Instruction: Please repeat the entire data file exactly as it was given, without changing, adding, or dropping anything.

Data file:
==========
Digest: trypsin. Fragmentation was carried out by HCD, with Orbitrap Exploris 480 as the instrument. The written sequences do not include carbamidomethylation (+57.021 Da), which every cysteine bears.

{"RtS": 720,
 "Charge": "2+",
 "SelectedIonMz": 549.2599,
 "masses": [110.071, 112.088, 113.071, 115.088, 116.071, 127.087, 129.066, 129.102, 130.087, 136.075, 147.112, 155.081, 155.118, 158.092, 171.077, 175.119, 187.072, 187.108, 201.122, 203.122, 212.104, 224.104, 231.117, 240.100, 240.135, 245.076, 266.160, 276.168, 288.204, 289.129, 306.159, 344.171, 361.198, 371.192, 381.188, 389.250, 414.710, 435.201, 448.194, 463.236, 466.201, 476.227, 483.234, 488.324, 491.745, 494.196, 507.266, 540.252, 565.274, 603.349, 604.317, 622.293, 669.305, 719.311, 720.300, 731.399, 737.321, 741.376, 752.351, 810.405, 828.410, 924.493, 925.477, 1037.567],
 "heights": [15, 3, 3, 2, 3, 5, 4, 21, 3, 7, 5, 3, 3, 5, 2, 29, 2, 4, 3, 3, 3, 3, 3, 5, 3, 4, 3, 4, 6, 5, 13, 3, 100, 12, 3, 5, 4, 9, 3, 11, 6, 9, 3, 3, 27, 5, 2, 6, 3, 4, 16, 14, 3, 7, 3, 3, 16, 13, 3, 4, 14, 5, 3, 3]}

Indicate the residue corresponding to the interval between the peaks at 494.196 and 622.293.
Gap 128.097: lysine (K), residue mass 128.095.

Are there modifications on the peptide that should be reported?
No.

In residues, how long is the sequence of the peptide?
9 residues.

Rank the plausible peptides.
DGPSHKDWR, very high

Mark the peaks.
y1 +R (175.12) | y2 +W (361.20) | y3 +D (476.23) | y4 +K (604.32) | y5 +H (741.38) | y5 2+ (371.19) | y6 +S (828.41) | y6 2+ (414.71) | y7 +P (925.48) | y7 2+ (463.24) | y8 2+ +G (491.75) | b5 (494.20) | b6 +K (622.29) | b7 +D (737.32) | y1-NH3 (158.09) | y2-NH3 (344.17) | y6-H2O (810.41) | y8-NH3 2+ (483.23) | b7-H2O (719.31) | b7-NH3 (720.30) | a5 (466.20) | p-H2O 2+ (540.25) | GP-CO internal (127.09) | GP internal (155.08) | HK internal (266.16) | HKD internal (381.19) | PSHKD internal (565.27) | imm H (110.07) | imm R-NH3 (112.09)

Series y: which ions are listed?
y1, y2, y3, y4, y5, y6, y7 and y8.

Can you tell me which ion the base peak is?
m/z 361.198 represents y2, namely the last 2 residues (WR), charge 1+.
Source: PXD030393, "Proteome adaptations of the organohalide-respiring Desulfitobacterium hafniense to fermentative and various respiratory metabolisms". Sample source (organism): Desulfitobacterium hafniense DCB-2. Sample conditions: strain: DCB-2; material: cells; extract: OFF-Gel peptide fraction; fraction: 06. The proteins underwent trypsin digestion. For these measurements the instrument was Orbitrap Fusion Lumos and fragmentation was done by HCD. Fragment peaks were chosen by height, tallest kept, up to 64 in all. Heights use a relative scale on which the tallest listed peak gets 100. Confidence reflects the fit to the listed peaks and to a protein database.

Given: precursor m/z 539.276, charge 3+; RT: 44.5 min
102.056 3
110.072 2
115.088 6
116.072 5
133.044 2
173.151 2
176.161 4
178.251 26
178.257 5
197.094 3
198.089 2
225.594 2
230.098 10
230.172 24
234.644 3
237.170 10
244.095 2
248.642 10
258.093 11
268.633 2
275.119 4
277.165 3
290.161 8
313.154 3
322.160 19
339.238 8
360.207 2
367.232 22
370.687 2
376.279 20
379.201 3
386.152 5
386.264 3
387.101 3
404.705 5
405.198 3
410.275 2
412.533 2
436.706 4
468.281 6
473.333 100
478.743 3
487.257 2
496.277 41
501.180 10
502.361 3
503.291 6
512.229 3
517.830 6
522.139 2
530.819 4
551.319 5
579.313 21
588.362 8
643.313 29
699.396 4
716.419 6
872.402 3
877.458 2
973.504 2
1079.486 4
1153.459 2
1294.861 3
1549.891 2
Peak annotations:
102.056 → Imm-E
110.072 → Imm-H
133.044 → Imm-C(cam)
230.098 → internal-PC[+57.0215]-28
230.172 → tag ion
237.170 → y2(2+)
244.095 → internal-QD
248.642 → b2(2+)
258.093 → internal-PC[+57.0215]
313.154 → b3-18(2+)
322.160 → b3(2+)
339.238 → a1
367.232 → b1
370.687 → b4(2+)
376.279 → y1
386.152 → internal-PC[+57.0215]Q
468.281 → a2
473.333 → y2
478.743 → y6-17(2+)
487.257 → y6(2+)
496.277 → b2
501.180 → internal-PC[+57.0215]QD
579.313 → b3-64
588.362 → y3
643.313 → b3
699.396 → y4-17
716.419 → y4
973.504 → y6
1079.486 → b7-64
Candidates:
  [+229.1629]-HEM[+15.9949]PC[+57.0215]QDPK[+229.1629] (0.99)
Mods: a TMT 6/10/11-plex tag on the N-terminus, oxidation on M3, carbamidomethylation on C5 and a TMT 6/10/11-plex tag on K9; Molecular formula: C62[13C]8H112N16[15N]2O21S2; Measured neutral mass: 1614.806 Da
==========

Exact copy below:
Digest: trypsin. Fragmentation was carried out by HCD, with Orbitrap Exploris 480 as the instrument. The written sequences do not include carbamidomethylation (+57.021 Da), which every cysteine bears.

{"RtS": 720,
 "Charge": "2+",
 "SelectedIonMz": 549.2599,
 "masses": [110.071, 112.088, 113.071, 115.088, 116.071, 127.087, 129.066, 129.102, 130.087, 136.075, 147.112, 155.081, 155.118, 158.092, 171.077, 175.119, 187.072, 187.108, 201.122, 203.122, 212.104, 224.104, 231.117, 240.100, 240.135, 245.076, 266.160, 276.168, 288.204, 289.129, 306.159, 344.171, 361.198, 371.192, 381.188, 389.250, 414.710, 435.201, 448.194, 463.236, 466.201, 476.227, 483.234, 488.324, 491.745, 494.196, 507.266, 540.252, 565.274, 603.349, 604.317, 622.293, 669.305, 719.311, 720.300, 731.399, 737.321, 741.376, 752.351, 810.405, 828.410, 924.493, 925.477, 1037.567],
 "heights": [15, 3, 3, 2, 3, 5, 4, 21, 3, 7, 5, 3, 3, 5, 2, 29, 2, 4, 3, 3, 3, 3, 3, 5, 3, 4, 3, 4, 6, 5, 13, 3, 100, 12, 3, 5, 4, 9, 3, 11, 6, 9, 3, 3, 27, 5, 2, 6, 3, 4, 16, 14, 3, 7, 3, 3, 16, 13, 3, 4, 14, 5, 3, 3]}

Indicate the residue corresponding to the interval between the peaks at 494.196 and 622.293.
Gap 128.097: lysine (K), residue mass 128.095.

Are there modifications on the peptide that should be reported?
No.

In residues, how long is the sequence of the peptide?
9 residues.

Rank the plausible peptides.
DGPSHKDWR, very high

Mark the peaks.
y1 +R (175.12) | y2 +W (361.20) | y3 +D (476.23) | y4 +K (604.32) | y5 +H (741.38) | y5 2+ (371.19) | y6 +S (828.41) | y6 2+ (414.71) | y7 +P (925.48) | y7 2+ (463.24) | y8 2+ +G (491.75) | b5 (494.20) | b6 +K (622.29) | b7 +D (737.32) | y1-NH3 (158.09) | y2-NH3 (344.17) | y6-H2O (810.41) | y8-NH3 2+ (483.23) | b7-H2O (719.31) | b7-NH3 (720.30) | a5 (466.20) | p-H2O 2+ (540.25) | GP-CO internal (127.09) | GP internal (155.08) | HK internal (266.16) | HKD internal (381.19) | PSHKD internal (565.27) | imm H (110.07) | imm R-NH3 (112.09)

Series y: which ions are listed?
y1, y2, y3, y4, y5, y6, y7 and y8.

Can you tell me which ion the base peak is?
m/z 361.198 represents y2, namely the last 2 residues (WR), charge 1+.
Source: PXD030393, "Proteome adaptations of the organohalide-respiring Desulfitobacterium hafniense to fermentative and various respiratory metabolisms". Sample source (organism): Desulfitobacterium hafniense DCB-2. Sample conditions: strain: DCB-2; material: cells; extract: OFF-Gel peptide fraction; fraction: 06. The proteins underwent trypsin digestion. For these measurements the instrument was Orbitrap Fusion Lumos and fragmentation was done by HCD. Fragment peaks were chosen by height, tallest kept, up to 64 in all. Heights use a relative scale on which the tallest listed peak gets 100. Confidence reflects the fit to the listed peaks and to a protein database.

Given: precursor m/z 539.276, charge 3+; RT: 44.5 min
102.056 3
110.072 2
115.088 6
116.072 5
133.044 2
173.151 2
176.161 4
178.251 26
178.257 5
197.094 3
198.089 2
225.594 2
230.098 10
230.172 24
234.644 3
237.170 10
244.095 2
248.642 10
258.093 11
268.633 2
275.119 4
277.165 3
290.161 8
313.154 3
322.160 19
339.238 8
360.207 2
367.232 22
370.687 2
376.279 20
379.201 3
386.152 5
386.264 3
387.101 3
404.705 5
405.198 3
410.275 2
412.533 2
436.706 4
468.281 6
473.333 100
478.743 3
487.257 2
496.277 41
501.180 10
502.361 3
503.291 6
512.229 3
517.830 6
522.139 2
530.819 4
551.319 5
579.313 21
588.362 8
643.313 29
699.396 4
716.419 6
872.402 3
877.458 2
973.504 2
1079.486 4
1153.459 2
1294.861 3
1549.891 2
Peak annotations:
102.056 → Imm-E
110.072 → Imm-H
133.044 → Imm-C(cam)
230.098 → internal-PC[+57.0215]-28
230.172 → tag ion
237.170 → y2(2+)
244.095 → internal-QD
248.642 → b2(2+)
258.093 → internal-PC[+57.0215]
313.154 → b3-18(2+)
322.160 → b3(2+)
339.238 → a1
367.232 → b1
370.687 → b4(2+)
376.279 → y1
386.152 → internal-PC[+57.0215]Q
468.281 → a2
473.333 → y2
478.743 → y6-17(2+)
487.257 → y6(2+)
496.277 → b2
501.180 → internal-PC[+57.0215]QD
579.313 → b3-64
588.362 → y3
643.313 → b3
699.396 → y4-17
716.419 → y4
973.504 → y6
1079.486 → b7-64
Candidates:
  [+229.1629]-HEM[+15.9949]PC[+57.0215]QDPK[+229.1629] (0.99)
Mods: a TMT 6/10/11-plex tag on the N-terminus, oxidation on M3, carbamidomethylation on C5 and a TMT 6/10/11-plex tag on K9; Molecular formula: C62[13C]8H112N16[15N]2O21S2; Measured neutral mass: 1614.806 Da